Being able to upload files and use them afterward is the required feature of many applications. Sometimes this is not a trivial task to accomplish.

So, this is going to be the topic for this blog post.

We are going to upload files to the server (.NET Core Web API part) and then to use those files in our Angular client app.

In this post, we will stick to the images, but the logic is reusable for other file types as well.

VIDEO: Uploading Files with ASP.NET Core WEB API and Angular video.

We have created the starter project to work with through this blog post and it can be downloaded from Upload Files .NET Core Angular Starter Project. We strongly recommend downloading this project because it would be much easier for you to follow along. In this project, we’ll create a new user and display all the created users as an additional feature. We are going to modify the create-logic part by adding an upload functionality having a new user created together with an image path related to it.

If you want to download our finished project, you can do that from Upload Files .NET Core Angular Finished Project.

We are going to divide this article into the following sections:

Controller and Action Logic – .NET Core Part

After you’ve downloaded our starter project, you can start by opening the UploadFilesServer project.

This project is created on top of the SQL database, so to create that database, we need to run the update-database command in a Package Manager Console window. By doing this, our migrations will be executed and the database with the required table will be created.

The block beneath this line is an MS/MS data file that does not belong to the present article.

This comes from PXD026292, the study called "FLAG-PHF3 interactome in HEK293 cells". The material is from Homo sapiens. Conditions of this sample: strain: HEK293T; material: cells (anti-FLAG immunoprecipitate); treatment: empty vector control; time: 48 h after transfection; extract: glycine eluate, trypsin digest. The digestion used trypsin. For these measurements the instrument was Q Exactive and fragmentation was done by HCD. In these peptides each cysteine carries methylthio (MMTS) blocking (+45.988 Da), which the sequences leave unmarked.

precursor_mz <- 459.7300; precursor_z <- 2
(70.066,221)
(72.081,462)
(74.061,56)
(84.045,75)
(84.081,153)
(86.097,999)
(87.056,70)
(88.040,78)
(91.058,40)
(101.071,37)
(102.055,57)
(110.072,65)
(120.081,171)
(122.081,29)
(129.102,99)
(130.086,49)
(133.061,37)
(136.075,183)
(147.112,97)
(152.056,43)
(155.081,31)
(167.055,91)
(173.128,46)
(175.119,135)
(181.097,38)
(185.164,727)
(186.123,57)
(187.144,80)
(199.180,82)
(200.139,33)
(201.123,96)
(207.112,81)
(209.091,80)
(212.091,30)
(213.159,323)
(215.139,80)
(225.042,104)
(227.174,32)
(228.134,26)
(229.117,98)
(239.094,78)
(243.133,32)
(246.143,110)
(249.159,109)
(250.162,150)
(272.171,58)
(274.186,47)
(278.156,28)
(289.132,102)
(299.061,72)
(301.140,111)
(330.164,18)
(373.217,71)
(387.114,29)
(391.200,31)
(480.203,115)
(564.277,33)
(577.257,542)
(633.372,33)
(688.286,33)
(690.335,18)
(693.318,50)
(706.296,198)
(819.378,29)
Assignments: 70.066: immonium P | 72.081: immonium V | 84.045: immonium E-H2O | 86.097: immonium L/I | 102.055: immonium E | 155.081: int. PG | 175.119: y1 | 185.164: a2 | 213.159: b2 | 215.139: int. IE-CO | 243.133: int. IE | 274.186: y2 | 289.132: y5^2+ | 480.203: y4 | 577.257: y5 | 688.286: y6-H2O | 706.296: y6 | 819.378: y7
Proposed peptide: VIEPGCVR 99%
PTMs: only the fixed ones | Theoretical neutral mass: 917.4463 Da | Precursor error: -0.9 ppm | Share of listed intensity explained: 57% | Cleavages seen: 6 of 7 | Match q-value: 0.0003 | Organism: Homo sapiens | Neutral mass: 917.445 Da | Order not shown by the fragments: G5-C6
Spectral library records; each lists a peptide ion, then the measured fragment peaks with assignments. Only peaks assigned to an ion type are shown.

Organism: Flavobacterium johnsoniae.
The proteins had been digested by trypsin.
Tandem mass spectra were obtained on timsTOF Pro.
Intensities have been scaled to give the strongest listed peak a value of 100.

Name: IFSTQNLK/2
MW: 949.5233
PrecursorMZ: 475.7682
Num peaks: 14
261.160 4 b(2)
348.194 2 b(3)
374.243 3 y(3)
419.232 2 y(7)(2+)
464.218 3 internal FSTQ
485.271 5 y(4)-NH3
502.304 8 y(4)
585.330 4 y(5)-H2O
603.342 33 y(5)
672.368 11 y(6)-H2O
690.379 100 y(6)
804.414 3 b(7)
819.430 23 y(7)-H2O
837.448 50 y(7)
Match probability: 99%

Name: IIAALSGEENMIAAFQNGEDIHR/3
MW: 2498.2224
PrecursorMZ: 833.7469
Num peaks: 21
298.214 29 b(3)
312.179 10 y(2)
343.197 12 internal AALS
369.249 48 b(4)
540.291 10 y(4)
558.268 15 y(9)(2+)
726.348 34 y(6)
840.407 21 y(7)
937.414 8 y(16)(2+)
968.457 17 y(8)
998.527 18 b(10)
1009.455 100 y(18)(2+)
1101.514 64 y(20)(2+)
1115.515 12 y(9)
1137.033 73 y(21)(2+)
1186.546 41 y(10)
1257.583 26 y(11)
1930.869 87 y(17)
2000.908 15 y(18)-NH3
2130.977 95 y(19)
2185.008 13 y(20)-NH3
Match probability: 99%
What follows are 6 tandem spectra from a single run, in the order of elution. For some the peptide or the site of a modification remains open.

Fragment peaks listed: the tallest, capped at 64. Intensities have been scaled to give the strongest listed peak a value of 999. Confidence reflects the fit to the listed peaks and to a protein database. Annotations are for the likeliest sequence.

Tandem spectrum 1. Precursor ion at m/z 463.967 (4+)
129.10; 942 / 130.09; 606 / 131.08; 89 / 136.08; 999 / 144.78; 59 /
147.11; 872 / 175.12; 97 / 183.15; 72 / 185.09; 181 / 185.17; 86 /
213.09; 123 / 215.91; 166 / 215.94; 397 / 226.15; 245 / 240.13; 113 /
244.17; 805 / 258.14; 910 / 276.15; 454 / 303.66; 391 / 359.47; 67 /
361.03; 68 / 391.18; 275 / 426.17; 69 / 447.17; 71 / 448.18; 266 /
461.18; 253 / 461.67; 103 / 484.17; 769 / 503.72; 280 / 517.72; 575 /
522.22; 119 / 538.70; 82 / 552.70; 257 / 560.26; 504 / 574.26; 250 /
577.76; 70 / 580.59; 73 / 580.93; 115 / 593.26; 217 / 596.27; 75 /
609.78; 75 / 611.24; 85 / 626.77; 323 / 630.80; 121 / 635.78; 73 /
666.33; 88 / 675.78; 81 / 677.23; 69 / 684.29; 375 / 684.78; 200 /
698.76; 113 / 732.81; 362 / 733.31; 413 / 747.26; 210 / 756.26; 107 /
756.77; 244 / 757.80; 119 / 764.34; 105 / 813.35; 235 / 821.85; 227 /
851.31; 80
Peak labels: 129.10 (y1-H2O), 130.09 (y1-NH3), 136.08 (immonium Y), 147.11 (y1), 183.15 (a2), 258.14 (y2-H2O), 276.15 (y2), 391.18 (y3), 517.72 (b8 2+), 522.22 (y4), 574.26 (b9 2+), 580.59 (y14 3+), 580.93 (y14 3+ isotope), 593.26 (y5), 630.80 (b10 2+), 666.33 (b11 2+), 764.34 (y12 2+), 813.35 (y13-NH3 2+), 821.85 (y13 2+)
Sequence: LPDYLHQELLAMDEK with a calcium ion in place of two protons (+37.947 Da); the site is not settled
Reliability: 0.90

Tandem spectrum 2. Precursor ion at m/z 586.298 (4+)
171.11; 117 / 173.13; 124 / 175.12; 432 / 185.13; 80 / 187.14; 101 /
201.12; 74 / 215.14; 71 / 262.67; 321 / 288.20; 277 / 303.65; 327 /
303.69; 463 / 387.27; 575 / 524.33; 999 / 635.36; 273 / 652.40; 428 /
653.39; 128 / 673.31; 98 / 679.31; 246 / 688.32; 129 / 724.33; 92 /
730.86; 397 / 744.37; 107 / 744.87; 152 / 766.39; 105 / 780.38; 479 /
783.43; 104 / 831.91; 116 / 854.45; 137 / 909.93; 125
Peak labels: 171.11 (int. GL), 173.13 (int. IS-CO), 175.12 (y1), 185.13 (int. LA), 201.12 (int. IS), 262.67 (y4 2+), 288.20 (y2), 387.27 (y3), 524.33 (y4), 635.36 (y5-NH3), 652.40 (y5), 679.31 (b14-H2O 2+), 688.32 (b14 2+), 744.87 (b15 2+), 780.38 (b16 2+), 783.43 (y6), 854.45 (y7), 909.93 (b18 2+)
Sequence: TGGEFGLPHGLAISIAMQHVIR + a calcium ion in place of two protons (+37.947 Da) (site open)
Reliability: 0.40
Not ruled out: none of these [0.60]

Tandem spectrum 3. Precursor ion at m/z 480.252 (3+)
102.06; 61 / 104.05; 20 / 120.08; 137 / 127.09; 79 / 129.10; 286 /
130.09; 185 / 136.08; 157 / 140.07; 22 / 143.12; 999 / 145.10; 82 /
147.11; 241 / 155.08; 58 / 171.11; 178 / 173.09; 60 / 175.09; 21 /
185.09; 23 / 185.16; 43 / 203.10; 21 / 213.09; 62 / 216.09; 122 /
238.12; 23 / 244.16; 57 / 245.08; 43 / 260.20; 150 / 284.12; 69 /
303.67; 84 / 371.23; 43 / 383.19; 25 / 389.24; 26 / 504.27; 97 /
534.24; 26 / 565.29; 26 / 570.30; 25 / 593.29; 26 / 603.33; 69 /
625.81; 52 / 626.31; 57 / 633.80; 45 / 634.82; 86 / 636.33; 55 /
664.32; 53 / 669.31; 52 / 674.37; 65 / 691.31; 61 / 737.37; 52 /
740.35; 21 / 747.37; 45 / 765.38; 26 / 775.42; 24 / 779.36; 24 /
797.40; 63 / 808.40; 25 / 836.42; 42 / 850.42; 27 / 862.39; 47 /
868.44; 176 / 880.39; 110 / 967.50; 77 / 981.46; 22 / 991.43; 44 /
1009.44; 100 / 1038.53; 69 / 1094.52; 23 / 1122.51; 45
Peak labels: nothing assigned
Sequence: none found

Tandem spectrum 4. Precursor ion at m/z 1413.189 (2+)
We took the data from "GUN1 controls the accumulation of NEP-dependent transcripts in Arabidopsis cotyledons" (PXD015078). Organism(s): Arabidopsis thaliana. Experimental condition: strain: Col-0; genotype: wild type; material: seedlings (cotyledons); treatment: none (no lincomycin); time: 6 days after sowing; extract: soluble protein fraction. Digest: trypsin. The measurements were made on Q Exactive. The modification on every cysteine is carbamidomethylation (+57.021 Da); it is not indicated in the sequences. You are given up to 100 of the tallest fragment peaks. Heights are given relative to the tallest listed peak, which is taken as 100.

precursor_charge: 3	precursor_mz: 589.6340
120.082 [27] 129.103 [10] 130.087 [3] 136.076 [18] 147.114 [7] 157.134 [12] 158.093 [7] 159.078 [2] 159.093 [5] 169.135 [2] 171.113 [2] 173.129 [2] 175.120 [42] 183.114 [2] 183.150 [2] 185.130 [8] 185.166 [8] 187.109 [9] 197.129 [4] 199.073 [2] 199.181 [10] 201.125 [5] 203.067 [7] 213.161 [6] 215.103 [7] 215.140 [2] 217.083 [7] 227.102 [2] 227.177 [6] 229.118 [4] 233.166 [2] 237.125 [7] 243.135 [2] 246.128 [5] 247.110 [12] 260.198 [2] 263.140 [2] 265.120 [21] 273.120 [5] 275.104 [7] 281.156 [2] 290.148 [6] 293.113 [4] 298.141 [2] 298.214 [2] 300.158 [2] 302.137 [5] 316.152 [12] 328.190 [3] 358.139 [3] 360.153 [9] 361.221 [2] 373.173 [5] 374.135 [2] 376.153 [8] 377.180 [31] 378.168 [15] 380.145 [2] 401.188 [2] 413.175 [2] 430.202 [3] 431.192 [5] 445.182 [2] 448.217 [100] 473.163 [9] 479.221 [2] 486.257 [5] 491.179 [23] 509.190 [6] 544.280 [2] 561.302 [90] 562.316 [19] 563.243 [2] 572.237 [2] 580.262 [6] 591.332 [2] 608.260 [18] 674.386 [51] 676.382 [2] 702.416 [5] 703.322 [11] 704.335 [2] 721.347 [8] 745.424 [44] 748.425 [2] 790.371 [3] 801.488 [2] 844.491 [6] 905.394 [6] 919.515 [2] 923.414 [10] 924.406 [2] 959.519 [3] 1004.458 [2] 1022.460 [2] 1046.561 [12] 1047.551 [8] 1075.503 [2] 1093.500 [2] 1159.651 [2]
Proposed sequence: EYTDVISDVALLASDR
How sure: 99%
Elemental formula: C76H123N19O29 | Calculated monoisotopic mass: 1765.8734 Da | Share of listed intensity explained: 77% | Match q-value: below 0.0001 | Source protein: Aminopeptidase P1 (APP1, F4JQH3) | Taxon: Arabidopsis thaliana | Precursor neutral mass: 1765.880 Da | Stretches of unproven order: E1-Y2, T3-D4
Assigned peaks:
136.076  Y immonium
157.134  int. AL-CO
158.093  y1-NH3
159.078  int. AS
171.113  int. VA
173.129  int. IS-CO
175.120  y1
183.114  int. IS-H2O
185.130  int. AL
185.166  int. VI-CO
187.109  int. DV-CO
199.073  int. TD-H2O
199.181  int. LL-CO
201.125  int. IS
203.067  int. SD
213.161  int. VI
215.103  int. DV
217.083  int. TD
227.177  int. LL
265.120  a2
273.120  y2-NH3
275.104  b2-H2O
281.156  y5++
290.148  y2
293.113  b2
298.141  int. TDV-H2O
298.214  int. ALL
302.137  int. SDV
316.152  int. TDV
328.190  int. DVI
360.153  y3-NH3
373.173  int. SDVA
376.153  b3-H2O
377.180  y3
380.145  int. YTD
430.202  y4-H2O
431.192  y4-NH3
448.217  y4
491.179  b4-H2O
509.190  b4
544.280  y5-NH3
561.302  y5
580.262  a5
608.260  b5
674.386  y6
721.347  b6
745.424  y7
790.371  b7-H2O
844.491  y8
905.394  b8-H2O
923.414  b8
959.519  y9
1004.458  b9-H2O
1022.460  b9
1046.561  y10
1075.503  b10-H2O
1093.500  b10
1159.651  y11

The next step is to create a new folder Resources and inside it a new folder Images:

static files - how to upload files with .Net core

To continue, let’s create a simple API Controller file in the Controllers folder and name it UploadController.

Let’s modify that file by adding a new action that will be responsible for the upload logic:

We are using a POST action for the upload-related logic and disabling the request size limit as well.

The logic inside this action is pretty straightforward. We extract the file from the request and provide the path where the file will be stored. Moreover, if the file has a length greater then zero, we just take its name and provide a full path on the server to store our file and a path to the database. This database path is going to be returned as a result of this action after we place our stream into the defined folder. We could also check if a file with the same name already exists, but didn’t want to make the code more complicated at this moment.

To avoid the MultiPartBodyLength error, we are going to modify our configuration in the Startup.cs class:

Serving Static Files

Usually, all the files in the wwwroot folder are servable for the client applications. We provide that by adding app.UseStaticFiles() in the Startup class in the Configure method. Of course, our uploaded images will be stored in the Resources folder, and due to that, we need to make it servable as well. To do that, let’s modify the Configure method in the Startup.cs class:

And that’s all it takes. We have prepared our server-side app and it is time to jump right to the client-side code.

If you want to learn in great detail about .NET Core project development, you can visit the .NET Core Tutorial.

Upload Files – Angular Part

Let’s open the UploadFilesClient project and take a look at the app component files. For the sake of simplicity, we have implemented all of our logic inside the app component.

To learn in great detail about Angular project development, you can read the Angular Tutorial.

So, the first thing we are going to do is to create a new Upload component in which we will handle all the upload-related logic:

This will create three files in the upload folder, and we are going to modify the upload.component.ts file first:

So, what’s going on here?